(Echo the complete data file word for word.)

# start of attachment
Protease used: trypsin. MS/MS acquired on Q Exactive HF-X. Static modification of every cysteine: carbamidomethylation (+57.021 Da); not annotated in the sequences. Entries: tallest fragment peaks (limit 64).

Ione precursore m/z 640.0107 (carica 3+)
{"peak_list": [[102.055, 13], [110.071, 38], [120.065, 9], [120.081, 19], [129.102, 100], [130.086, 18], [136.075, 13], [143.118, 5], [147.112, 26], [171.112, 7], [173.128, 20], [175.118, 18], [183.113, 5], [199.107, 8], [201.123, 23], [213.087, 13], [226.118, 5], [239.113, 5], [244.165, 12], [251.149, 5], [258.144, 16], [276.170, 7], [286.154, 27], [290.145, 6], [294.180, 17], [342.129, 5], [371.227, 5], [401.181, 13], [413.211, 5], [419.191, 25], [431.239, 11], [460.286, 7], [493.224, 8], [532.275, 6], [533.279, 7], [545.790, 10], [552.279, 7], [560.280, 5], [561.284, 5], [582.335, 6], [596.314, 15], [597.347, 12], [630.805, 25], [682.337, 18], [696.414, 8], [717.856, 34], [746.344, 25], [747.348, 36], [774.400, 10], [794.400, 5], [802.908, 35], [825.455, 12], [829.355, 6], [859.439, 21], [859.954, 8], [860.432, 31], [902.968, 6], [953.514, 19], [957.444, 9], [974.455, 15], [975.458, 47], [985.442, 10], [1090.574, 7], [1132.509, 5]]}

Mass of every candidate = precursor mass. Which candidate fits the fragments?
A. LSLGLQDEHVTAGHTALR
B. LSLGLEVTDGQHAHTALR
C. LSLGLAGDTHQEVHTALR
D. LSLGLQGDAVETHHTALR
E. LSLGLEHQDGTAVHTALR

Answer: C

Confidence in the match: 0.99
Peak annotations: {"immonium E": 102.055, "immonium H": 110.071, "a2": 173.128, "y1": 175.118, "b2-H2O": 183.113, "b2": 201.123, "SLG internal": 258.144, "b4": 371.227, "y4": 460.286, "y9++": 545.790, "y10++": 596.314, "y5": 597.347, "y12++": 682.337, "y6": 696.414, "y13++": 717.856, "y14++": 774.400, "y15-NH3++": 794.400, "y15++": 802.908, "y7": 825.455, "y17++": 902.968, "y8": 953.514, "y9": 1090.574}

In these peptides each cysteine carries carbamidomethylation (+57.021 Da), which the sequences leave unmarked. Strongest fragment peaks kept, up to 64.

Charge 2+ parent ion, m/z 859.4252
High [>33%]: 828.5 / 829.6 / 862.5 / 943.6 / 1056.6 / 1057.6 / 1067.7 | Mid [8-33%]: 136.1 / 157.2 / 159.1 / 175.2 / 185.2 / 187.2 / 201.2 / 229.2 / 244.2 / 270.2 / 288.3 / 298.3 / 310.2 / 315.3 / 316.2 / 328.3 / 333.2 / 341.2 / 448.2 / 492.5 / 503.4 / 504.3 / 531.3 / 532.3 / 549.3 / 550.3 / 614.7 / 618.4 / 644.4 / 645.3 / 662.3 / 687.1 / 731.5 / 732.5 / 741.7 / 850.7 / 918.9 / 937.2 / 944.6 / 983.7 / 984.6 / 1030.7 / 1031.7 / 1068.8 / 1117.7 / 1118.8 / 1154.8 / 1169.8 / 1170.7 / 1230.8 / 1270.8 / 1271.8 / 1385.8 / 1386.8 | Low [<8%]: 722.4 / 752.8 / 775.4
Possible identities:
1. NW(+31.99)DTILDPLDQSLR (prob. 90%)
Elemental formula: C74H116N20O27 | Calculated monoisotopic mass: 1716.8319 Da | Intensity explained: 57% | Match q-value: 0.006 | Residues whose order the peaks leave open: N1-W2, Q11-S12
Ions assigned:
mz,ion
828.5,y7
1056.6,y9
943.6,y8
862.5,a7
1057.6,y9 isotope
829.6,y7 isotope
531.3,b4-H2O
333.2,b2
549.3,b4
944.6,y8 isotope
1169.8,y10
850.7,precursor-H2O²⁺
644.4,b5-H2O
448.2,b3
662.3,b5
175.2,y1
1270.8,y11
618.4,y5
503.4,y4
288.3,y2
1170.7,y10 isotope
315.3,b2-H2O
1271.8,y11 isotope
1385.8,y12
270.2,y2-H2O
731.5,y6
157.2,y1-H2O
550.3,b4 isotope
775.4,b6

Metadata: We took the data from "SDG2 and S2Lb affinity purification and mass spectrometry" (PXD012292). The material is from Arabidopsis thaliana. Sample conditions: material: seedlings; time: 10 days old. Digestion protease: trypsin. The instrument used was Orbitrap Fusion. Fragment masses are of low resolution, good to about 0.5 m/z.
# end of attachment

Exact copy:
Protease used: trypsin. MS/MS acquired on Q Exactive HF-X. Static modification of every cysteine: carbamidomethylation (+57.021 Da); not annotated in the sequences. Entries: tallest fragment peaks (limit 64).

Ione precursore m/z 640.0107 (carica 3+)
{"peak_list": [[102.055, 13], [110.071, 38], [120.065, 9], [120.081, 19], [129.102, 100], [130.086, 18], [136.075, 13], [143.118, 5], [147.112, 26], [171.112, 7], [173.128, 20], [175.118, 18], [183.113, 5], [199.107, 8], [201.123, 23], [213.087, 13], [226.118, 5], [239.113, 5], [244.165, 12], [251.149, 5], [258.144, 16], [276.170, 7], [286.154, 27], [290.145, 6], [294.180, 17], [342.129, 5], [371.227, 5], [401.181, 13], [413.211, 5], [419.191, 25], [431.239, 11], [460.286, 7], [493.224, 8], [532.275, 6], [533.279, 7], [545.790, 10], [552.279, 7], [560.280, 5], [561.284, 5], [582.335, 6], [596.314, 15], [597.347, 12], [630.805, 25], [682.337, 18], [696.414, 8], [717.856, 34], [746.344, 25], [747.348, 36], [774.400, 10], [794.400, 5], [802.908, 35], [825.455, 12], [829.355, 6], [859.439, 21], [859.954, 8], [860.432, 31], [902.968, 6], [953.514, 19], [957.444, 9], [974.455, 15], [975.458, 47], [985.442, 10], [1090.574, 7], [1132.509, 5]]}

Mass of every candidate = precursor mass. Which candidate fits the fragments?
A. LSLGLQDEHVTAGHTALR
B. LSLGLEVTDGQHAHTALR
C. LSLGLAGDTHQEVHTALR
D. LSLGLQGDAVETHHTALR
E. LSLGLEHQDGTAVHTALR

Answer: C

Confidence in the match: 0.99
Peak annotations: {"immonium E": 102.055, "immonium H": 110.071, "a2": 173.128, "y1": 175.118, "b2-H2O": 183.113, "b2": 201.123, "SLG internal": 258.144, "b4": 371.227, "y4": 460.286, "y9++": 545.790, "y10++": 596.314, "y5": 597.347, "y12++": 682.337, "y6": 696.414, "y13++": 717.856, "y14++": 774.400, "y15-NH3++": 794.400, "y15++": 802.908, "y7": 825.455, "y17++": 902.968, "y8": 953.514, "y9": 1090.574}

In these peptides each cysteine carries carbamidomethylation (+57.021 Da), which the sequences leave unmarked. Strongest fragment peaks kept, up to 64.

Charge 2+ parent ion, m/z 859.4252
High [>33%]: 828.5 / 829.6 / 862.5 / 943.6 / 1056.6 / 1057.6 / 1067.7 | Mid [8-33%]: 136.1 / 157.2 / 159.1 / 175.2 / 185.2 / 187.2 / 201.2 / 229.2 / 244.2 / 270.2 / 288.3 / 298.3 / 310.2 / 315.3 / 316.2 / 328.3 / 333.2 / 341.2 / 448.2 / 492.5 / 503.4 / 504.3 / 531.3 / 532.3 / 549.3 / 550.3 / 614.7 / 618.4 / 644.4 / 645.3 / 662.3 / 687.1 / 731.5 / 732.5 / 741.7 / 850.7 / 918.9 / 937.2 / 944.6 / 983.7 / 984.6 / 1030.7 / 1031.7 / 1068.8 / 1117.7 / 1118.8 / 1154.8 / 1169.8 / 1170.7 / 1230.8 / 1270.8 / 1271.8 / 1385.8 / 1386.8 | Low [<8%]: 722.4 / 752.8 / 775.4
Possible identities:
1. NW(+31.99)DTILDPLDQSLR (prob. 90%)
Elemental formula: C74H116N20O27 | Calculated monoisotopic mass: 1716.8319 Da | Intensity explained: 57% | Match q-value: 0.006 | Residues whose order the peaks leave open: N1-W2, Q11-S12
Ions assigned:
mz,ion
828.5,y7
1056.6,y9
943.6,y8
862.5,a7
1057.6,y9 isotope
829.6,y7 isotope
531.3,b4-H2O
333.2,b2
549.3,b4
944.6,y8 isotope
1169.8,y10
850.7,precursor-H2O²⁺
644.4,b5-H2O
448.2,b3
662.3,b5
175.2,y1
1270.8,y11
618.4,y5
503.4,y4
288.3,y2
1170.7,y10 isotope
315.3,b2-H2O
1271.8,y11 isotope
1385.8,y12
270.2,y2-H2O
731.5,y6
157.2,y1-H2O
550.3,b4 isotope
775.4,b6

Metadata: We took the data from "SDG2 and S2Lb affinity purification and mass spectrometry" (PXD012292). The material is from Arabidopsis thaliana. Sample conditions: material: seedlings; time: 10 days old. Digestion protease: trypsin. The instrument used was Orbitrap Fusion. Fragment masses are of low resolution, good to about 0.5 m/z.